Getting a ‘Foot in the Door’ in the Current Climate – Making that ‘Temp to Perm’ Decision

Josh Hawkins October 19, 20123 mins read

Given the current economic climate, a number of large organisations are having trouble gaining the required ‘sign off’ for permanent head count increases.

As a means to get around this restriction, there seems to be an increase in the number of ‘temporary to permanent’ positions - whereas after initially joining an organisation as a temporary worker, a permanent position may offered after a period of time.

As a candidate, the level of uncertainly that goes with these ‘temp to perm’ roles can make the decision to accept a difficult one to make. Here are a few points to consider when making that decision.

What is the reason for the role?

Throughout the interview process, ensure you get to the bottom of how the role has arisen. If the role is due to a maternity leave, internal secondment, increased workload over a busy period or to assist with project related activities, then the possibility of the role eventually moving to a permanent contract may be limited.

However, if the role has been newly created, they have had a recent leaver (and there are no internal candidates for the position) or they’re looking at building a new team or division, then there may well be a possibility there will be a real permanent opportunity.

Company Financials

Do your homework and research the financial state of the organisation - if they’re ASX listed this information will be found on their company websites. Obviously if they’re in financial trouble and making huge loses, then you’ll want to be careful about joining on a temp basis and expecting a permanent role in the short to medium term. If they’re a profitable organisation the decision is easier.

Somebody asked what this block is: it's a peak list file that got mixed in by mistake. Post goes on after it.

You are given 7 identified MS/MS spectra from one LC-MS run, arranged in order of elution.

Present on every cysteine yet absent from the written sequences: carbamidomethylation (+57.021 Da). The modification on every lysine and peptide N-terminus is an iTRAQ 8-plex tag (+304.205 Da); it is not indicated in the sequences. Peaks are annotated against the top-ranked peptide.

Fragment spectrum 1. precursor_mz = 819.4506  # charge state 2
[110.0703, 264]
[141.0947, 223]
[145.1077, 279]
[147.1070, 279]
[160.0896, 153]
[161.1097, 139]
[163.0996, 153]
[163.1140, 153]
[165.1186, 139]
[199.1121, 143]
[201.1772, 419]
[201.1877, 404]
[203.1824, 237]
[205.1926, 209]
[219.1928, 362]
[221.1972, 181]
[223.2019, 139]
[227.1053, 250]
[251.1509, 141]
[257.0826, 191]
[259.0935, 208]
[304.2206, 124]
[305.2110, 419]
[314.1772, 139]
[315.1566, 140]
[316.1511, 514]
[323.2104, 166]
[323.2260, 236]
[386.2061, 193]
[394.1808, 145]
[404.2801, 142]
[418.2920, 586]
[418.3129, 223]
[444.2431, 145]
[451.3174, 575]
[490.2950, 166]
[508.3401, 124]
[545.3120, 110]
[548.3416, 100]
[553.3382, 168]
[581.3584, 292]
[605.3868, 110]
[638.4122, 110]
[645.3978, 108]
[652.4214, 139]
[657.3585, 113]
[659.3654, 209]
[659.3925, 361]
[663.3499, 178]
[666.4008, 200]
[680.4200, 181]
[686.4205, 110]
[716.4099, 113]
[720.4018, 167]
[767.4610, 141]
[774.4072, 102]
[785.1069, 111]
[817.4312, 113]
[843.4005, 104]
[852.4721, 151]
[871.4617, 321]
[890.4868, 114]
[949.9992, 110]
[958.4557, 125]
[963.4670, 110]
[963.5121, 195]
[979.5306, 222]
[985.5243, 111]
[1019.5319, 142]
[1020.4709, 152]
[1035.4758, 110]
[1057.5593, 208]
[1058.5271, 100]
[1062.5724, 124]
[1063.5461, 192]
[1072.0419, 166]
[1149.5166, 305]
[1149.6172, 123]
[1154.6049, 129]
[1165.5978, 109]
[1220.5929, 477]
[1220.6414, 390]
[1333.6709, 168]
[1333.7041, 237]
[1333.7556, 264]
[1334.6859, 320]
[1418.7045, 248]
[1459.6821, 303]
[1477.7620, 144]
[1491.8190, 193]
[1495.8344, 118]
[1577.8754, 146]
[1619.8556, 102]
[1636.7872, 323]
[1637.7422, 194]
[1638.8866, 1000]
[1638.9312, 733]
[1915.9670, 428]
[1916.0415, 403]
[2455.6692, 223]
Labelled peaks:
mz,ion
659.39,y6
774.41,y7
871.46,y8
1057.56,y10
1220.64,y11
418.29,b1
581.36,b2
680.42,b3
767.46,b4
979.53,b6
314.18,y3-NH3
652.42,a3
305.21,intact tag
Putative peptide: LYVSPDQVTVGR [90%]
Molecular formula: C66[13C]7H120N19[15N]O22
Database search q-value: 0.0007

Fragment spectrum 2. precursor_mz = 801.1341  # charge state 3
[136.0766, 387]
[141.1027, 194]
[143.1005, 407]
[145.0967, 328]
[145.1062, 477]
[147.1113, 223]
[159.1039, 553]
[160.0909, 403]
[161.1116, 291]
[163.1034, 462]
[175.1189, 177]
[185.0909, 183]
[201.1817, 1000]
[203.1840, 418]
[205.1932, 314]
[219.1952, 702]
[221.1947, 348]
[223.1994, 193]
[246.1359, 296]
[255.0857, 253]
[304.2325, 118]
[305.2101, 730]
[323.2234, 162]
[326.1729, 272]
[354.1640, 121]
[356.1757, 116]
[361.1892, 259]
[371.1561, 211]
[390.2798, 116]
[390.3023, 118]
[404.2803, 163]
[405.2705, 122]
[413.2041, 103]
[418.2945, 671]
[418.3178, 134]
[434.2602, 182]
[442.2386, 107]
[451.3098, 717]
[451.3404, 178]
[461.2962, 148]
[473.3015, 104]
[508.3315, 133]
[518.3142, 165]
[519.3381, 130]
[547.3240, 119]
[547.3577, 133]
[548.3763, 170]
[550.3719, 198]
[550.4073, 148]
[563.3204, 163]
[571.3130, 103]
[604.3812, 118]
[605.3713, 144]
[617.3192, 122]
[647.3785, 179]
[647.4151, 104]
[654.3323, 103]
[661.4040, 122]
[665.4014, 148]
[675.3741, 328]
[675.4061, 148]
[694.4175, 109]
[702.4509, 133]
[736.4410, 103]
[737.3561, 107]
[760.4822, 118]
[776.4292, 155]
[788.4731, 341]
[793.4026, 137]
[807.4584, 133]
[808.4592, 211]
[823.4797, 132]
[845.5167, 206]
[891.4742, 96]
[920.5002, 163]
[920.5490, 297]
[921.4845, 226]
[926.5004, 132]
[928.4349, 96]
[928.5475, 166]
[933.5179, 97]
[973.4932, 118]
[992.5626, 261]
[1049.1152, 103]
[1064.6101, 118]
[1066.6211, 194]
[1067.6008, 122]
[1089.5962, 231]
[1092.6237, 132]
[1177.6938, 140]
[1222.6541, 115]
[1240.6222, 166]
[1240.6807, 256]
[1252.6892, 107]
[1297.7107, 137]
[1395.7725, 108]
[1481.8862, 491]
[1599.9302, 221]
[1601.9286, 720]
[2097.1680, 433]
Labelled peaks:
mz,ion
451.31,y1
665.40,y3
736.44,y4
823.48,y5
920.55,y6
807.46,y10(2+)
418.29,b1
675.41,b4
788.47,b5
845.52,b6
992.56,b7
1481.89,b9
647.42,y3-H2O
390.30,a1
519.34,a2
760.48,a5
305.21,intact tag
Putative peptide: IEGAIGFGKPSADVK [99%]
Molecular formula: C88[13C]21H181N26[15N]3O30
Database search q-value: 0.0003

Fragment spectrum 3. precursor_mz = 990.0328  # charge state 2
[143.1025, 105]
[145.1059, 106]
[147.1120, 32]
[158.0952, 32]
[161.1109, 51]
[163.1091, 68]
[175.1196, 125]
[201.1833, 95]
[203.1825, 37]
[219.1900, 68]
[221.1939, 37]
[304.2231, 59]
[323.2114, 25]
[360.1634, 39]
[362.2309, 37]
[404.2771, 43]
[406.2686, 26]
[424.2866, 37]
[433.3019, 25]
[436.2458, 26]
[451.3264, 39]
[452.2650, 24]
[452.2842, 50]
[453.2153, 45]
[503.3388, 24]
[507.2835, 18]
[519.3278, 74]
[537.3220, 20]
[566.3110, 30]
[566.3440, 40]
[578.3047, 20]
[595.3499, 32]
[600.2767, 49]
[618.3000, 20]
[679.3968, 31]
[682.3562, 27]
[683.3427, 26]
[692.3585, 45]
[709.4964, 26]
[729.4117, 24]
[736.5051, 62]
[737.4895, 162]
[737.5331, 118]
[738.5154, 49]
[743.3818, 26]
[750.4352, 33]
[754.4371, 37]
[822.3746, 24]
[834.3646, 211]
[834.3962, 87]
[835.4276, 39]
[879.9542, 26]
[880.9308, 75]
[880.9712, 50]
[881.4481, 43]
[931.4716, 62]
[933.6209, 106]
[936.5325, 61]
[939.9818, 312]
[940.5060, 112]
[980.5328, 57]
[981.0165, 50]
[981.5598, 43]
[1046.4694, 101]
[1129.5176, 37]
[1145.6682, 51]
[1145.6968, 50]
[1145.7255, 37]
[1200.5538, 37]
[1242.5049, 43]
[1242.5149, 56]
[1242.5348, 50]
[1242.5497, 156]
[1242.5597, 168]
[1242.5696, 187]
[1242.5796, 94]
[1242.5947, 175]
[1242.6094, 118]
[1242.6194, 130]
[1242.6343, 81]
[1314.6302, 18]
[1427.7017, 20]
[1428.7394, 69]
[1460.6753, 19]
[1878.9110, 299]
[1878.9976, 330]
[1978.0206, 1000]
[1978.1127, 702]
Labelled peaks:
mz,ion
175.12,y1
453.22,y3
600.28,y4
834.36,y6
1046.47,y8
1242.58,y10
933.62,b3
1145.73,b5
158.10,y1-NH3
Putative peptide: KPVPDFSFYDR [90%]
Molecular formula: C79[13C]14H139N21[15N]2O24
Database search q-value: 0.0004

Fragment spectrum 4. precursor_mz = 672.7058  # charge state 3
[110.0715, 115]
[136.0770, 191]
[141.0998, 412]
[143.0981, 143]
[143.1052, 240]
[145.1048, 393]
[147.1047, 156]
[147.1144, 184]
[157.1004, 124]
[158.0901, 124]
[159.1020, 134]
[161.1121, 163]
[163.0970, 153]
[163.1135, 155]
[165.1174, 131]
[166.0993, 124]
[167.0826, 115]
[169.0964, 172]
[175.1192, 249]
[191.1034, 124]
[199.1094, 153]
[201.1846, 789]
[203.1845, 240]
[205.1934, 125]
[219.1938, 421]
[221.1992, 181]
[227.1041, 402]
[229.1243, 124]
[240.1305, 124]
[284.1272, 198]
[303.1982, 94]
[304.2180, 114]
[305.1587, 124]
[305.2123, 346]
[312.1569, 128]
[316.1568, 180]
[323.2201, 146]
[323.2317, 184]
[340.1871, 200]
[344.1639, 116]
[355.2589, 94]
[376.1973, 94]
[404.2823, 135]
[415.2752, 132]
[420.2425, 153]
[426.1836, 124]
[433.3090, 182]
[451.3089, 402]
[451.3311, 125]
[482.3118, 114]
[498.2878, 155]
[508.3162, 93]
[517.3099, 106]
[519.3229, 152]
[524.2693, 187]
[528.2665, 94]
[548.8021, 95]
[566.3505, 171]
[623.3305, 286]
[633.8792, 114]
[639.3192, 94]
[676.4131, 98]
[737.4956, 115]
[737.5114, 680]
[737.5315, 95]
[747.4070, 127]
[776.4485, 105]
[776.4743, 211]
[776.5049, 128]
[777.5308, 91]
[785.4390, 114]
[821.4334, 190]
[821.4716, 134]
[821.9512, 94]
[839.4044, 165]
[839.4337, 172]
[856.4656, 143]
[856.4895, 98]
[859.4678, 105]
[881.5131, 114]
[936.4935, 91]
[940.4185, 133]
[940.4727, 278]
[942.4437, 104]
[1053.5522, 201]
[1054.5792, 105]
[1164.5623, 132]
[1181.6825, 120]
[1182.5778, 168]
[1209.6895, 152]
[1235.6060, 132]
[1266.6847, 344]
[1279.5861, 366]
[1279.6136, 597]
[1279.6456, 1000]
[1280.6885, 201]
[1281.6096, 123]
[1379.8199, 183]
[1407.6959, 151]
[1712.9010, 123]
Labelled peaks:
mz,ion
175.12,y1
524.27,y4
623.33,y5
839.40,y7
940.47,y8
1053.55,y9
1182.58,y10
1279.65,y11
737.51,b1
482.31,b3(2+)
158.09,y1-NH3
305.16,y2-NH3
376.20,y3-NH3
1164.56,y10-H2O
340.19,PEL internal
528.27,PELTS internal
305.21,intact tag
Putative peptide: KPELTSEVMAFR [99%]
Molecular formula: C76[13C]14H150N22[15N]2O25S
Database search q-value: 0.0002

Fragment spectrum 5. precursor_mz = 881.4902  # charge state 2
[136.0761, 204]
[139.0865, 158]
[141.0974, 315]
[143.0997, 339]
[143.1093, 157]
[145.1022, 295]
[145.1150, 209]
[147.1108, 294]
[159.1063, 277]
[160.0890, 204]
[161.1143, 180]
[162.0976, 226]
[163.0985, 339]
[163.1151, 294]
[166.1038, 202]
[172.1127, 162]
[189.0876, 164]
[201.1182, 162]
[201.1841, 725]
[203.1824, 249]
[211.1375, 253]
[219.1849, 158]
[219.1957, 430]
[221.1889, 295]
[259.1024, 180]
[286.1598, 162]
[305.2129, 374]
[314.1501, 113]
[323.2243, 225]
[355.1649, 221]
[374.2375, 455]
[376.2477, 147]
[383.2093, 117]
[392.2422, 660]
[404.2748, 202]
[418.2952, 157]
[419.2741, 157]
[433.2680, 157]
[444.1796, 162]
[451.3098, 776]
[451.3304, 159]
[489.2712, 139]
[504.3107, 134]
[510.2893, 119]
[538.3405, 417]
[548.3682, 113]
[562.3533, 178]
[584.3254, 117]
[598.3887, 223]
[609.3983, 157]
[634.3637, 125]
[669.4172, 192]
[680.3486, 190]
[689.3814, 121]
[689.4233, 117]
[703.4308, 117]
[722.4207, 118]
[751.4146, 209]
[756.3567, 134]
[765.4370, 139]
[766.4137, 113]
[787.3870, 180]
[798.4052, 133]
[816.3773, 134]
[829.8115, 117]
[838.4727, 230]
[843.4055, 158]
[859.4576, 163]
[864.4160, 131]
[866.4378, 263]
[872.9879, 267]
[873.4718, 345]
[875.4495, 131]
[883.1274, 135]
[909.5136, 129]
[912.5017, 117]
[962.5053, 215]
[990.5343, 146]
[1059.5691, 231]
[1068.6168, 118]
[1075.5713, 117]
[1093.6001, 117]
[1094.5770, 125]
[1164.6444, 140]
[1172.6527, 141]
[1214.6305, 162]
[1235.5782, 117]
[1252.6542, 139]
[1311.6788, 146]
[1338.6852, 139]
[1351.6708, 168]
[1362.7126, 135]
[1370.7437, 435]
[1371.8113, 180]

Ask about upcoming restructures or head office relocations

Often temporary roles can arise due to uncertainty with regards to upcoming restructures, cost cutting or offices relocations - rather than simply permanent head count freezes. You want to understand how these changes are going to affect you and the position you’re interviewing for.

What do you need to achieve to gain the permanent role?

Once you’re sure a true permanent role exists, then try to get a solid understanding of what you, or the organisation, need to achieve in order for this to be offered. Whether it be based on individual performance, internal promotions creating opportunity, your team or division hitting their budget or simply a matter being in the temporary role for 6 months, you’ll feel more comfortable accepting a temp to perm offer knowing what needs to happen for it to become permanent.

Prove your worth

Treat the initial temporary assignment as a probation period whereas management will likely to be assessing your technical and cultural fit to the business. Once you’ve proven yourself as a highly valuable asset to the team, then a truly commercial business is going to do their best to retain you on a permanent basis. This temporary assignment is also a good stage for you to be assessing whether it’s a company or team you want to commit to for the long-term.

If you’ve done your research and asked the right questions then joining a organisation on a ‘temp to perm’ basis may turn out to be a great ‘foot in the door’ and a risk well worth taking – especially if it results in your landing that dream job with your ideal employer! 

 

Josh Hawkins's picture
Associate Manager | Accounting & Finance - Commerce & Industry (Contract)
jhawkins@morganmckinley.com.au